Lean Hospitals Case Studies.pdf

This often resulted in lost prescriptions a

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the nurses and providers, with the nurses ultimately faxing the prescriptions to the pharmacy. This often resulted in lost prescriptions, a significant time delay, and a long turnaround time for patients. Step 3: Write a problem statement. The team described the problem and described the objective of this project: “for the pharmacist to receive a definitive script on the first pass [i.e., the first time it is sent].” A definitive prescription is one that is legible, timel y, accurate, and covered by insurance. Step 4: Assign team members. To some extent this step had already been addressed, as team members were selected before the RCE, and it was clear that the physician assistant would be the process owner. Step 5: Physically walk the processes. The team walked the current process for writing and submitting both a new prescription and a refill prescription to the pharmacy. The total number of steps and amount of time for each process were recorded. Step 6: Create a value-added timeline. The team examined where value was added/not added for each step. The team concluded that there was only one value-added step in the process of writing new prescriptions (i.e., the actual writing of the prescription by the provider) and two value-added steps in the refill process (i.e., researching the refill request and writing the refill prescription). Both of these value-added steps were completed by providers. All of the other steps in the process (completed by the nurse) were deemed non- value-added. Step 7: Identify ways to eliminate waste and process variation. The team developed new policies and procedures to eliminate waste and reduce variation. Using a fishbone diagram, they brainstormed sources of variation in this process and noted potential forms of waste as well as solutions to the issues. A specific area of waste they identified was call-backs. Call- backs refer to the number of times the pharmacy needs to call the outpatient clinic to clarify a prescription; this speaks to the accuracy of the prescription. Step 8: Flowchart new process steps using future-state and process mapping. The team removed nearly all of the non-value-added steps and estimated the total time and number of steps for the revised processes. These steps were mapped out in a process flowchart. Step 9: Identify output and process measures. A process measure of pharmacy call-backs was used, and the team hoped to reduce this number by 50 percent.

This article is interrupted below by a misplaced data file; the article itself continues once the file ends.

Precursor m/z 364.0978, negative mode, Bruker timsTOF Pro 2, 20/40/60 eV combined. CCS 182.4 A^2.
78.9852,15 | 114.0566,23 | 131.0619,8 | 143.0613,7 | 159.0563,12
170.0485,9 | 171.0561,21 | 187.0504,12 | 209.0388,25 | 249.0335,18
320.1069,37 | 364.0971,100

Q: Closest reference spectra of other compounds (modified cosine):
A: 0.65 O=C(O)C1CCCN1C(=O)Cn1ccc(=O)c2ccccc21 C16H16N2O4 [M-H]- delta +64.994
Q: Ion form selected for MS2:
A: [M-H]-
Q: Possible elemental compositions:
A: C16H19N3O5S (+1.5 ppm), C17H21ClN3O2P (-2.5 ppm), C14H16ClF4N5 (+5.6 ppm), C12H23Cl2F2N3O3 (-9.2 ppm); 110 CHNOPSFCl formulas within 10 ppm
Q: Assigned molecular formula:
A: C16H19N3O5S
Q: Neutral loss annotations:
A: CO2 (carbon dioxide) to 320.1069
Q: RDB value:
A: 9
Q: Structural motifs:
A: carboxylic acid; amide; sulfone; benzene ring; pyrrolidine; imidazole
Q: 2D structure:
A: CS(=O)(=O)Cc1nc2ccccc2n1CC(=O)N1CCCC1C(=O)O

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152 Step 10: Develop an action plan. A tentative decision to purchase prescribing software had been made as part of project selection. The RCE plan included activities related to purchasing the software, training/educating staff on the software and the process changes, working with the pharmacy to ensure the software matched their platform, and informing the community of these changes.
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  • Fall '17
  • Shankar Purbey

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